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Feds Reject Bend Request To Wrap Up Curb-Ramp Fixes


The U.S. Department of Justice has rejected the city of Bend’s request for a firmer, shorter deadline to make more than 600 curb ramps around the city fully accessible for the disabled by the end of next year.

This month’s decision by the federal agency means the initial 2014 deadline stands for Bend to make upgrades to the as-yet undetermined number of curb ramps around the city – an estimate that has ranged from 1,000 to 8,000 curb ramps, the latter an extrapolation from a partial count of the downtown area that officials say is unreliable.

Nevertheless, a city official said they will proceed with the $3.2 million in funding it has available to fix the 600-plus curb ramps by the end of next year, as they look at how many more need work – and where to come up with the millions more to do that work.

“After carefully considering this proposal, the Department believes that, as written, it is not a reasonable modification of the Settlement Agreement,” said a letter from Disability Rights Section Investigator Susan Quinn and Supervisory Attorney Jennifer McDannell, mailed March 4 and received a week later by the city.

Susan Duncan, who took over as Bend’s accessibility manager last summer, said Tuesday that at the time of its last annual review last fall, the federal agency had encouraged the city to compile a work plan for what it could do with available funding, and in what timeframe.

Other than the curb ramp issue, the agency is “very pleased with the progress” made by the city, in terms of facilities that comply with disabled-access regulations, Duncan said. “We’ve done everything in the settlement agreement, except ongoing stuff with the curb ramps.” Quinn was not available for comment Tuesday.

Duncan also said “there’s absolutely no number” of curb ramps specified for upgrades in that 2004 settlement of a lawsuit brought against the city by four residents a decade ago, accusing it of dragging its feet in complying with the terms of the ADA.

The city official said Bend has been working in recent years on four work areasidentified in the 2004 DOJ settlement for curb rampinstallation, including all streets overlaid (repaved) since 1992, as well as where new development has occurred and in areas where capital improvement projects have taken place.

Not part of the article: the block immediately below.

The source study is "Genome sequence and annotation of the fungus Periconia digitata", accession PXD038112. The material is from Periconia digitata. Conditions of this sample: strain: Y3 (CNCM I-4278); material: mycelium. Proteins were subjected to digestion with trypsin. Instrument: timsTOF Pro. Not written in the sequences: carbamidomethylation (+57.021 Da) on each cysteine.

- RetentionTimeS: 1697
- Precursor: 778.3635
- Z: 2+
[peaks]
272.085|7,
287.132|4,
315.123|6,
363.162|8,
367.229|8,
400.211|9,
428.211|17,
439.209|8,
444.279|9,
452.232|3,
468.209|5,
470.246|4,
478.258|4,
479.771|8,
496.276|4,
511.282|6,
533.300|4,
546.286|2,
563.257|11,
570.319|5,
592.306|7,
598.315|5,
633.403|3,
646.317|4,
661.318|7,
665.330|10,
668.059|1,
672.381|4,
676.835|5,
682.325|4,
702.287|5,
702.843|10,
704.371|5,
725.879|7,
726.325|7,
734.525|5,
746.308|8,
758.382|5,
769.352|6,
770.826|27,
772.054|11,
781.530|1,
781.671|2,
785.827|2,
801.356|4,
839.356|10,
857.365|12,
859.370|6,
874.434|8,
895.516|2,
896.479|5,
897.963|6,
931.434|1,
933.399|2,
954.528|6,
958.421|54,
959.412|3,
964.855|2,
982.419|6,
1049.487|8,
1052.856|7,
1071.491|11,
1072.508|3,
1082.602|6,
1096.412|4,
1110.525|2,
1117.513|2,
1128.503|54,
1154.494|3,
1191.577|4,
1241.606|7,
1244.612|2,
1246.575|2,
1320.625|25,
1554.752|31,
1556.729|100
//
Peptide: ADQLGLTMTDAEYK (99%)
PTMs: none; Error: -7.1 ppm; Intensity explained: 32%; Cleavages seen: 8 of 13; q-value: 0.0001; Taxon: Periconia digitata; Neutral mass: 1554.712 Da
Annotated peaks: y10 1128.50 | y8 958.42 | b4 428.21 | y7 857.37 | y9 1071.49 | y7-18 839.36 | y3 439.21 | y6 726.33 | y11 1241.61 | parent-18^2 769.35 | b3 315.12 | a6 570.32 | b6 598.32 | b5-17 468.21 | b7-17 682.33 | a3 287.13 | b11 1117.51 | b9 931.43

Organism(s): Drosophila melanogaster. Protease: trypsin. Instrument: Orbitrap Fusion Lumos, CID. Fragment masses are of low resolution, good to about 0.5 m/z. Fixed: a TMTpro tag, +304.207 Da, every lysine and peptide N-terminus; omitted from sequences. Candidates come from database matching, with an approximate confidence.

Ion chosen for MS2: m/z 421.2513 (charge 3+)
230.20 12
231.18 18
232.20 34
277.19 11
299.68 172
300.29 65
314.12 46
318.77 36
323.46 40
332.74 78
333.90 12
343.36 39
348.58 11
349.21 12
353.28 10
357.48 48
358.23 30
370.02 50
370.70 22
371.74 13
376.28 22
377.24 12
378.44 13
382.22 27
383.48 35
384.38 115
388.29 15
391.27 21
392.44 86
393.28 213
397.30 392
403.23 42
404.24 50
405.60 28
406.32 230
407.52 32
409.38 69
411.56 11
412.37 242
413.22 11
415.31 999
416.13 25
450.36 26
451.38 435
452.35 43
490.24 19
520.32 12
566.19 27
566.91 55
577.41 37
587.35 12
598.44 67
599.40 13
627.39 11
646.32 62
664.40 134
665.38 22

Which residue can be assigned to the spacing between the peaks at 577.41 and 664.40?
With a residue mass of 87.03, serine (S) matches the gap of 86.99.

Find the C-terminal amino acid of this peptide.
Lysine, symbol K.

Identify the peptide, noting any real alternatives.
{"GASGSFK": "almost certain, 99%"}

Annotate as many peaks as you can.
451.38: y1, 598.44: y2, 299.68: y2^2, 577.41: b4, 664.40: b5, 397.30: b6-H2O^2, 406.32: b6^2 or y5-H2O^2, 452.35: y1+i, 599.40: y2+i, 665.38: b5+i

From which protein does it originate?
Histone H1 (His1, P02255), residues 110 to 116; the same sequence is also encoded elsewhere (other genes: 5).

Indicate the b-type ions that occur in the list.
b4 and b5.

Duncan acknowledged the city is still “getting its arms around what the count is” for curb ramps that need the upgradeelsewhere in the city – in fact, she said the city hopes to be done completingdata collectionthis summer. There could be some gaps, she said, such as where the park or school district has done some curb work.

“Right now, funding is tight, and of course, advocates (for the disabled) don’t want to hear that,” Duncan said.

“When we finally get our count together and can show them (the DOJ) we’ve been out to the field doing this, then we’ll be able to talk,” she said. “Right now, it’s arbitrary.”

Duncan said city councilors were briefed on the federal response during a recent executive session, which media can attend but not report on.

Brian Douglass, one of the four residents who filed the original lawsuit against the city, distributed the letter to the media Tuesday and questioned why the city would “keep mum” on the matter for weeks.

In an e-mail reply to Duncan, who claimed Douglass was “making this into a controversy,” Douglass said the city “has some $600 million in bonding authority” it could tap to make the curb-ramp fixes a priority “and make this a local jobs, jobs, jobs bill and get on with the work that needs to be done.”

Another advocate for the disabled, Carol Fulkerson, took issue with much of what Duncan had to say, arguing the city has had six years since the settlementto do a survey of non-compliant curb ramps and has failed to do so.

Fulkersonalso claimed the advocates have offered to help the city identify a modification plan: “It is called collaboration, which the city has not been at all interested in pursuing.”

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